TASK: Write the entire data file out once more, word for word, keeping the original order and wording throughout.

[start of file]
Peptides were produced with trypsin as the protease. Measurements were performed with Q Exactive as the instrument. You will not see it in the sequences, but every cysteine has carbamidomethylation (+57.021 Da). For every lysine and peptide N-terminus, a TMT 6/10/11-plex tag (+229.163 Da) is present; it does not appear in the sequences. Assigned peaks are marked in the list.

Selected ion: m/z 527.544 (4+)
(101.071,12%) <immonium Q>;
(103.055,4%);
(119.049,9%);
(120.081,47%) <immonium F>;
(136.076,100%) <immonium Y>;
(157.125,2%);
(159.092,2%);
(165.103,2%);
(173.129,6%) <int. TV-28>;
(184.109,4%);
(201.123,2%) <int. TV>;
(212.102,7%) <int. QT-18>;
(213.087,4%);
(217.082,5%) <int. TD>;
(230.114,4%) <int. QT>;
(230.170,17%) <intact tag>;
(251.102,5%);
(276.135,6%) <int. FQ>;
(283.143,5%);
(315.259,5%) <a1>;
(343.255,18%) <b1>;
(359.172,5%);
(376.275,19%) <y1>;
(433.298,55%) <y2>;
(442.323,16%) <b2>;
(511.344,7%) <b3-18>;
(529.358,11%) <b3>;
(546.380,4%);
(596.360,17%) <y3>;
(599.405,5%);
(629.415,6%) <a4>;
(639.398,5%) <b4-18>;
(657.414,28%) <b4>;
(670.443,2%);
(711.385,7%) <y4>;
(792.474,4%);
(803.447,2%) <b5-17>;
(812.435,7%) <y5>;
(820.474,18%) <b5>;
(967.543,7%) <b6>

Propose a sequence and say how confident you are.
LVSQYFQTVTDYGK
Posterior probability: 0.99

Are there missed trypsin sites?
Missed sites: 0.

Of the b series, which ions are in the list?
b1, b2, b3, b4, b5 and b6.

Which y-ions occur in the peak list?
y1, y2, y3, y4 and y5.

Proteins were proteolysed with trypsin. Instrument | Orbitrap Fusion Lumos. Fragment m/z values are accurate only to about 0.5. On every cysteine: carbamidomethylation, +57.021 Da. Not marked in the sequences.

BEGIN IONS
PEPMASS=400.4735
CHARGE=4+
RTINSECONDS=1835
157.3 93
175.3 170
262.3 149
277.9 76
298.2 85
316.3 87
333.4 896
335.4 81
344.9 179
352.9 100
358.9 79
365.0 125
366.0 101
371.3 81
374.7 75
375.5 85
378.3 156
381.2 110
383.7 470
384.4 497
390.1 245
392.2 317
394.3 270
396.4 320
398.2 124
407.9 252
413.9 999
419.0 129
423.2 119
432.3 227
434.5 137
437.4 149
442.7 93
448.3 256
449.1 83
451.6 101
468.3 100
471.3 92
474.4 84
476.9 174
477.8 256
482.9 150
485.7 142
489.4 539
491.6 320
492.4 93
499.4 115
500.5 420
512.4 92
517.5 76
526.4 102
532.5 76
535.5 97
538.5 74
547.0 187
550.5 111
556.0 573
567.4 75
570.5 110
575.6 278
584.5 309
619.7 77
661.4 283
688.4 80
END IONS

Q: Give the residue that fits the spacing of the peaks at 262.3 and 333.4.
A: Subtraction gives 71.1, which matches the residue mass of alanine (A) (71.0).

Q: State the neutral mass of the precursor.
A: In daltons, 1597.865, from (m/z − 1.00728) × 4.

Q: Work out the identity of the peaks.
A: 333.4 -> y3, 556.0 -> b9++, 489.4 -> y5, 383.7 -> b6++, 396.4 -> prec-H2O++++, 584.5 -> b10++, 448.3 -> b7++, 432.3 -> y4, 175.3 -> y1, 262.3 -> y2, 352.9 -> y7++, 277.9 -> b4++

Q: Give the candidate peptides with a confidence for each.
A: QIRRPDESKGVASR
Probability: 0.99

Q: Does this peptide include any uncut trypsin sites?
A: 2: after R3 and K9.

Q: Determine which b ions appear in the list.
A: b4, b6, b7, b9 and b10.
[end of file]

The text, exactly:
Peptides were produced with trypsin as the protease. Measurements were performed with Q Exactive as the instrument. You will not see it in the sequences, but every cysteine has carbamidomethylation (+57.021 Da). For every lysine and peptide N-terminus, a TMT 6/10/11-plex tag (+229.163 Da) is present; it does not appear in the sequences. Assigned peaks are marked in the list.

Selected ion: m/z 527.544 (4+)
(101.071,12%) <immonium Q>;
(103.055,4%);
(119.049,9%);
(120.081,47%) <immonium F>;
(136.076,100%) <immonium Y>;
(157.125,2%);
(159.092,2%);
(165.103,2%);
(173.129,6%) <int. TV-28>;
(184.109,4%);
(201.123,2%) <int. TV>;
(212.102,7%) <int. QT-18>;
(213.087,4%);
(217.082,5%) <int. TD>;
(230.114,4%) <int. QT>;
(230.170,17%) <intact tag>;
(251.102,5%);
(276.135,6%) <int. FQ>;
(283.143,5%);
(315.259,5%) <a1>;
(343.255,18%) <b1>;
(359.172,5%);
(376.275,19%) <y1>;
(433.298,55%) <y2>;
(442.323,16%) <b2>;
(511.344,7%) <b3-18>;
(529.358,11%) <b3>;
(546.380,4%);
(596.360,17%) <y3>;
(599.405,5%);
(629.415,6%) <a4>;
(639.398,5%) <b4-18>;
(657.414,28%) <b4>;
(670.443,2%);
(711.385,7%) <y4>;
(792.474,4%);
(803.447,2%) <b5-17>;
(812.435,7%) <y5>;
(820.474,18%) <b5>;
(967.543,7%) <b6>

Propose a sequence and say how confident you are.
LVSQYFQTVTDYGK
Posterior probability: 0.99

Are there missed trypsin sites?
Missed sites: 0.

Of the b series, which ions are in the list?
b1, b2, b3, b4, b5 and b6.

Which y-ions occur in the peak list?
y1, y2, y3, y4 and y5.

Proteins were proteolysed with trypsin. Instrument | Orbitrap Fusion Lumos. Fragment m/z values are accurate only to about 0.5. On every cysteine: carbamidomethylation, +57.021 Da. Not marked in the sequences.

BEGIN IONS
PEPMASS=400.4735
CHARGE=4+
RTINSECONDS=1835
157.3 93
175.3 170
262.3 149
277.9 76
298.2 85
316.3 87
333.4 896
335.4 81
344.9 179
352.9 100
358.9 79
365.0 125
366.0 101
371.3 81
374.7 75
375.5 85
378.3 156
381.2 110
383.7 470
384.4 497
390.1 245
392.2 317
394.3 270
396.4 320
398.2 124
407.9 252
413.9 999
419.0 129
423.2 119
432.3 227
434.5 137
437.4 149
442.7 93
448.3 256
449.1 83
451.6 101
468.3 100
471.3 92
474.4 84
476.9 174
477.8 256
482.9 150
485.7 142
489.4 539
491.6 320
492.4 93
499.4 115
500.5 420
512.4 92
517.5 76
526.4 102
532.5 76
535.5 97
538.5 74
547.0 187
550.5 111
556.0 573
567.4 75
570.5 110
575.6 278
584.5 309
619.7 77
661.4 283
688.4 80
END IONS

Q: Give the residue that fits the spacing of the peaks at 262.3 and 333.4.
A: Subtraction gives 71.1, which matches the residue mass of alanine (A) (71.0).

Q: State the neutral mass of the precursor.
A: In daltons, 1597.865, from (m/z − 1.00728) × 4.

Q: Work out the identity of the peaks.
A: 333.4 -> y3, 556.0 -> b9++, 489.4 -> y5, 383.7 -> b6++, 396.4 -> prec-H2O++++, 584.5 -> b10++, 448.3 -> b7++, 432.3 -> y4, 175.3 -> y1, 262.3 -> y2, 352.9 -> y7++, 277.9 -> b4++

Q: Give the candidate peptides with a confidence for each.
A: QIRRPDESKGVASR
Probability: 0.99

Q: Does this peptide include any uncut trypsin sites?
A: 2: after R3 and K9.

Q: Determine which b ions appear in the list.
A: b4, b6, b7, b9 and b10.